Notably, Rocket Lab advertises dedicated (single-customer) launches at a mere ~US$5 million — compared to a reported US$62 million for a ride on Space Exploration Technologies Corp. (Hawthorne, CA, US) much larger Falcon 9 — and promises either a dedicated delivery “when and where required” or a rideshare service. In terms of size, United Launch Alliance’s (ULA, Denver, CO, US) Vulcan new-generation launch vehicle is projected to lift up to 20 MT to LEO in payload fairings 5.4m diameter and up to 26.5m length, but the comparatively small 17m high, 1.2m diameter Electron is designed to lift a nominal payload CubeSat-sized 150 kg to LEO. The difference in size, power requirements and payload capacity, and the relative simplicity of Electron — its launch components are not reusable, so it does not need the high sophistication required of a system that must return to earth, refuel, and relaunch multiple times — make it an appealing bargain for small-satellite customers. It also will make Rocket Lab a regular customer for composite materials to build the carbon-fiber-reinforced outer cases that surround both of the rocket’s two stages. Given the size of the SmallSat market and the length of current launch backlog, it’s likely Rocket Lab will have competitors and more than one will also build with composites.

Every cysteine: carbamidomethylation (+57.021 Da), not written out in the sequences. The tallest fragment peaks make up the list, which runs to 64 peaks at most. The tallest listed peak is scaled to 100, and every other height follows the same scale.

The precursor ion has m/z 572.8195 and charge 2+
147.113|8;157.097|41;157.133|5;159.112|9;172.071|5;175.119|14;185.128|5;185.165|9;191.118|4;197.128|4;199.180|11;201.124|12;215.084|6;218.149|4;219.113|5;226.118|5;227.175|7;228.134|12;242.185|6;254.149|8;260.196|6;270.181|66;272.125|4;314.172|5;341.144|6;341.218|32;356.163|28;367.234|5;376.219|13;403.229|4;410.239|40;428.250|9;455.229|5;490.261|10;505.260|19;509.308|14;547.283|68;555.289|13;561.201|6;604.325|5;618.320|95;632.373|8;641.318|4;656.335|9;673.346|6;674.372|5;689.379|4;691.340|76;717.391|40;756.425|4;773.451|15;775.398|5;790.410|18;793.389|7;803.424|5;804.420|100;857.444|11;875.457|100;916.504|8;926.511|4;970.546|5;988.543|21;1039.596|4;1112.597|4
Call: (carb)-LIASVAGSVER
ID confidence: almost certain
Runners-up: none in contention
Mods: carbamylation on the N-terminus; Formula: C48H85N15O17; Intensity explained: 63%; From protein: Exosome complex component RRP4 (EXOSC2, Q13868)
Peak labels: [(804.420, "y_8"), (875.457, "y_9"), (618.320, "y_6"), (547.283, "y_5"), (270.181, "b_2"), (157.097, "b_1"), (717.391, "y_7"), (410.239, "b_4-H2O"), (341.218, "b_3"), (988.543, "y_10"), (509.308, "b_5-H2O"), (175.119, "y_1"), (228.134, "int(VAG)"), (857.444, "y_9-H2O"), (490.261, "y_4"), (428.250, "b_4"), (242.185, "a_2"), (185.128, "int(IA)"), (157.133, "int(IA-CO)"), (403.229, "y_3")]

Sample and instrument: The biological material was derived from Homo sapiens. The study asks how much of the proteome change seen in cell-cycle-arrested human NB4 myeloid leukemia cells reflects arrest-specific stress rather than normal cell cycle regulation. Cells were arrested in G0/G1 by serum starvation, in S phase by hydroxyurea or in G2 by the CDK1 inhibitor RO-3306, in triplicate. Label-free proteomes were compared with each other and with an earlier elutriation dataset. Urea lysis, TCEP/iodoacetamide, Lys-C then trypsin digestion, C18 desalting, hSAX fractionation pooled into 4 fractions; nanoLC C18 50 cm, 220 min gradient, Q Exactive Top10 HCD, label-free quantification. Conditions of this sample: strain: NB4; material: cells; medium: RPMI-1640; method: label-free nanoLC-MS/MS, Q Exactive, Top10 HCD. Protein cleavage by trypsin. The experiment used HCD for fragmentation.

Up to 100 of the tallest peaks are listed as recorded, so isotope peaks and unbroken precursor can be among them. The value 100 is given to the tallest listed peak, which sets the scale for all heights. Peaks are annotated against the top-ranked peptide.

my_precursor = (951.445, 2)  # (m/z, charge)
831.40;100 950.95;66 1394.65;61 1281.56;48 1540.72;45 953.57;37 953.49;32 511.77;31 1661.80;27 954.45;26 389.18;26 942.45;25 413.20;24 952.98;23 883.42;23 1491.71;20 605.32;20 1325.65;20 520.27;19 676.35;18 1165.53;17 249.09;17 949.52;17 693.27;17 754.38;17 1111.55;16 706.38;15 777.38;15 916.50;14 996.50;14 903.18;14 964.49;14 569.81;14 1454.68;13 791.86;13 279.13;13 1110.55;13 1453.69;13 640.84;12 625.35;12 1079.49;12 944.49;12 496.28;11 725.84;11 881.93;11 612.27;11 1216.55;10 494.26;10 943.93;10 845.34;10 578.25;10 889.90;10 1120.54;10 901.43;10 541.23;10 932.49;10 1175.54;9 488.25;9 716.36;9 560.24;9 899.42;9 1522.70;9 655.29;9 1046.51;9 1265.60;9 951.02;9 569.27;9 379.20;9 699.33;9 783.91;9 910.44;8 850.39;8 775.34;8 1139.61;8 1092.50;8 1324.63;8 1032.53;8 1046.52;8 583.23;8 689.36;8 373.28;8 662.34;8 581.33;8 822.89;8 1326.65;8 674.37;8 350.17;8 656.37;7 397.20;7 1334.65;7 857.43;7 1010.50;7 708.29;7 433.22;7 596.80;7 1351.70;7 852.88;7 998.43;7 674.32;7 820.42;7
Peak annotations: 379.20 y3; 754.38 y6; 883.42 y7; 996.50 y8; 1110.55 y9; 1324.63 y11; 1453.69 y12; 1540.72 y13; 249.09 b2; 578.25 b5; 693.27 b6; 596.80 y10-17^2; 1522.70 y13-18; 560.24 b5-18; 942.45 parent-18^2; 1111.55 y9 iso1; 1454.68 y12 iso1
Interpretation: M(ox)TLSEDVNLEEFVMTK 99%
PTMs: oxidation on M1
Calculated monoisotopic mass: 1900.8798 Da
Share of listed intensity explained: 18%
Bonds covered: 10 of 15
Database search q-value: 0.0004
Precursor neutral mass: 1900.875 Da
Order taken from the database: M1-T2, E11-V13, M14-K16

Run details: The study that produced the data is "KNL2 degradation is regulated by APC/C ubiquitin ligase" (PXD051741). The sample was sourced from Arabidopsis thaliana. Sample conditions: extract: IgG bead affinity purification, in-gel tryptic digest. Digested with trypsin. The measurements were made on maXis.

Meanwhile, ULA in early 2017 revealed it would replace its Atlas and Delta rockets with the noted next-generation Vulcans. Supplier Ruag Space was selected to provide lower cost/improved quality out-of-autoclave fabrication of Vulcan’s composite primary structures. Ruag also will manufacture 5.4m payload fairings and 400-series interstage adapters for ULA’s newer Atlas V rocket.